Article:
Caring for children, training anesthesiologists and preparing practitioners of pediatric anesthesiology has been the role of this Division for over 50 years.
Our pediatric anesthesiologists care for children of all ages who have a wide range of medical conditions – from fragile newborns and babies with surgical emergencies to children with birth defects and life-threatening diseases.
Family members have the opportunity to meet with their child’s anesthesiologist before surgery, when he or she will explain the process of anesthesia and answer questions. Parents or guardians also can be present when anesthesia is given and when the child wakes after surgery.
- About the Department
- Training and Education
- Patient and Family Resources
Our Anesthesiologists practice in 15 new, state-of-the-art operating rooms in the Main O.R. and 4 new operating rooms in our Ambulatory Surgery Center (ASC). Each room is outfitted with the most advanced anesthesia equipment available.
Patient documentation is performed through a fully automated, online computerized system. The preoperative and intraoperative records are integrated. The practice is further supported by annual Division retreats for leadership training, planning and problem resolution.
Education for Residents
The Division of Anesthesiology at Children's Hospital Los Angeles trains approximately 120 Residents annually from throughout Southern California, as well as Student Registered Nurse Anesthetist (SRNA) trainees. The Fellowship Program attracts applicants from across the United States and internationally. A comprehensive educational curriculum compliments the various clinical rotations.
In addition to providing leadership in training pediatric anesthesiologists, the Division has also taken a leading role in providing education to anesthesia practitioners across the United States.
The annual Clinical Conference in Pediatric Anesthesiology is the oldest continuous pediatric anesthesia program in North America.
Consensus Statement on the Use of Anesthetic and Sedative Drugs in Infants and Toddlers
Each year, millions of infants and toddlers require anesthesia and/or sedation for surgery, procedures, and tests. Concern has been raised about the safety of the medicines used for anesthesia and sedation in young children. This concern is based on research in animals demonstrating long-term, possibly permanent, injury to the developing brain caused by exposure to these medicines. This injury results in abnormalities in behavior, learning, and memory in animals. The effect of exposure to anesthetic drugs in young children is unknown; however, some but not all studies have suggested that problems similar to those seen in animals could also occur in infants and toddlers. It is important to recognize that the studies in children suggest that similar deficits may occur. These studies in children have limitations that prevent experts from understanding whether the harmful effects were due to the anesthetic drugs or to other factors such as the surgery or related illness. Better research is required to understand whether children are harmed and if so, what alternative medicines might be used to minimize risk from anesthesia. Because there is not enough information about the effects of anesthetic drugs on the brains of young children, it is not yet possible to know whether use of these medicines poses a risk, and if so, whether the risk is large enough to outweigh the benefit of the planned surgery, procedure, or test.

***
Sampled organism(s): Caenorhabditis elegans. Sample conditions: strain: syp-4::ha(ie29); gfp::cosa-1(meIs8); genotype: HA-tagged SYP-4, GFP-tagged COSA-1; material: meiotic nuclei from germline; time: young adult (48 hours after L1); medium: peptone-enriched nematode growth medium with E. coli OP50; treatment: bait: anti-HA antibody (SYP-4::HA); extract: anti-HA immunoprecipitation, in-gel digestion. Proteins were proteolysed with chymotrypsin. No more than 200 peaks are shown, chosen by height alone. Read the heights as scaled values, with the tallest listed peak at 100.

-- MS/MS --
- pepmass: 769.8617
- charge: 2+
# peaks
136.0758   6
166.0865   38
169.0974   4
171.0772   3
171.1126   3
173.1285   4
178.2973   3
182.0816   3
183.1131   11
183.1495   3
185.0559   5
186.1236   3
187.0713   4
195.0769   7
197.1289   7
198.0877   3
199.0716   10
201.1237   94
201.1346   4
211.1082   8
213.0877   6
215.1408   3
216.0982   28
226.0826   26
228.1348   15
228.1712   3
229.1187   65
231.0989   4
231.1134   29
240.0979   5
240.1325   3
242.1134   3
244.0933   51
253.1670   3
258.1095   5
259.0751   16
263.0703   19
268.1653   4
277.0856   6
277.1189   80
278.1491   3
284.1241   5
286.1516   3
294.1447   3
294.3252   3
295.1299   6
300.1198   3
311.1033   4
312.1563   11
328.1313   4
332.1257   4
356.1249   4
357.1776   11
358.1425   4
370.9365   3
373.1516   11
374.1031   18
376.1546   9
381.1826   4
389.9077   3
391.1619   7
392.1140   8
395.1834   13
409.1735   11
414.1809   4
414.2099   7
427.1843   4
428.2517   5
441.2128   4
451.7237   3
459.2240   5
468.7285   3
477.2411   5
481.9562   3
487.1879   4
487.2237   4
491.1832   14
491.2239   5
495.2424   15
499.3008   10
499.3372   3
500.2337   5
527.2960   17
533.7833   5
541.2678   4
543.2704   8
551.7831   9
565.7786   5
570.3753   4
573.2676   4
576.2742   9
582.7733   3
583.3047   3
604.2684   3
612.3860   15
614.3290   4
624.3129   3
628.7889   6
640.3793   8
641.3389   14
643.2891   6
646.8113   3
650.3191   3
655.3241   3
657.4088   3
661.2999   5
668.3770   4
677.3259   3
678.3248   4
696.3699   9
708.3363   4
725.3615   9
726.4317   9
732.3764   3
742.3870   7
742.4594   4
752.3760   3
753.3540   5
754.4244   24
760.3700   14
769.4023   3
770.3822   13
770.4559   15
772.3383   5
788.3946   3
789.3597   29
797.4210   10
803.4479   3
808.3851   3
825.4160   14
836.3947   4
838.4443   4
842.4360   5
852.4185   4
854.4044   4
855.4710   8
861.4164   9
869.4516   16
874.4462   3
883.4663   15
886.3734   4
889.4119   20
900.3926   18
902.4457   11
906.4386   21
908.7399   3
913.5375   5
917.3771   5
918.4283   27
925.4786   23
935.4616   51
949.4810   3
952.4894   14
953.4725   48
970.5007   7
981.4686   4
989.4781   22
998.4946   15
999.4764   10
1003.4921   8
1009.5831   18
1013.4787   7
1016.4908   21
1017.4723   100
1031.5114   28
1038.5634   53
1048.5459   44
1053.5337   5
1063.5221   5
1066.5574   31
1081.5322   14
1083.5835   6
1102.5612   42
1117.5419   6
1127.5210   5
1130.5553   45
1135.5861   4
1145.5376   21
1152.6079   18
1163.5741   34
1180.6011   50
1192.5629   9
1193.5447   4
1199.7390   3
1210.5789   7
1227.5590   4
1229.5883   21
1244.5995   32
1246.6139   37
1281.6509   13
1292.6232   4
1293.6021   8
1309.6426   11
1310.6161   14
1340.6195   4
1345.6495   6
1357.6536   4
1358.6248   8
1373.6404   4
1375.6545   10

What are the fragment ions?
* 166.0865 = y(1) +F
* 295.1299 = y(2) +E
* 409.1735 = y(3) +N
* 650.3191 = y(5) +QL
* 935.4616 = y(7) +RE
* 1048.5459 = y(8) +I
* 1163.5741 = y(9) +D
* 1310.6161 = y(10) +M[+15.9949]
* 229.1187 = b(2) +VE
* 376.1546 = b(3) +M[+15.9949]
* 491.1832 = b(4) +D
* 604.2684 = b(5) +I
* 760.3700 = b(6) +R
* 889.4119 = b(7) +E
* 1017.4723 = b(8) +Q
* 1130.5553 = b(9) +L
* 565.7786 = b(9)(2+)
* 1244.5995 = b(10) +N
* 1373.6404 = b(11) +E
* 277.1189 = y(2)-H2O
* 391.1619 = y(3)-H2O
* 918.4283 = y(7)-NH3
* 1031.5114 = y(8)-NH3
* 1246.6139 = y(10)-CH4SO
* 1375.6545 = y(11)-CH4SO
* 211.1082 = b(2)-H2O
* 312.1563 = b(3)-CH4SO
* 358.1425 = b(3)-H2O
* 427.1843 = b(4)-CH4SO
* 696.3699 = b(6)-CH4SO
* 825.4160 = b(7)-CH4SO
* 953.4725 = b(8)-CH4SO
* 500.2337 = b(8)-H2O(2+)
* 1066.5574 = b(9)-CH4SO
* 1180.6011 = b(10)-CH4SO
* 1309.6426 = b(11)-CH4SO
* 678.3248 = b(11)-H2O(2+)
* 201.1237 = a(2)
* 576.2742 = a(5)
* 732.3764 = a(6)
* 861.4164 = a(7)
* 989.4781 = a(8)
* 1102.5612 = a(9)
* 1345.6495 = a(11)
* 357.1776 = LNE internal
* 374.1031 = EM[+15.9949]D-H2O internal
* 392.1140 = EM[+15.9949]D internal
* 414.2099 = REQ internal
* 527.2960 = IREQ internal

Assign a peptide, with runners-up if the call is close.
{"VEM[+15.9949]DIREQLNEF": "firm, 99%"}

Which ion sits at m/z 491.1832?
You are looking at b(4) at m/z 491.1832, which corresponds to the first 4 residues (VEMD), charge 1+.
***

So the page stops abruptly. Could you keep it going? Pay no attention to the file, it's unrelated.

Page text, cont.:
The U.S. Food and Drug Administration (FDA) is warning that repeated or lengthy use (greater than 3 hours) of general anesthetic and sedation drugs during surgeries or procedures in children younger than 3 years or in pregnant women during their third trimester may affect the development of children’s brains.
Should my child’s surgery be delayed?
The current consensus supported by organizations such as the American Academy of Pediatrics (AAP), American Society of Anesthesiologists (ASA), and Society for Pediatric Anesthesia (SPA), states that elective surgery in children should be undertaken only if the benefits outweigh the risks for surgery and anesthesia. Until there is more definitive data it would be unethical to withhold anesthesia from children undergoing necessary surgeries and procedures. Furthermore, delaying essential surgery can have other detrimental effects on your child and should be discussed with your care provider who is familiar with your child’s unique medical condition(s).
If you have any questions regarding neurotoxicity, please email: SafeAnesthesia@chla.usc.edu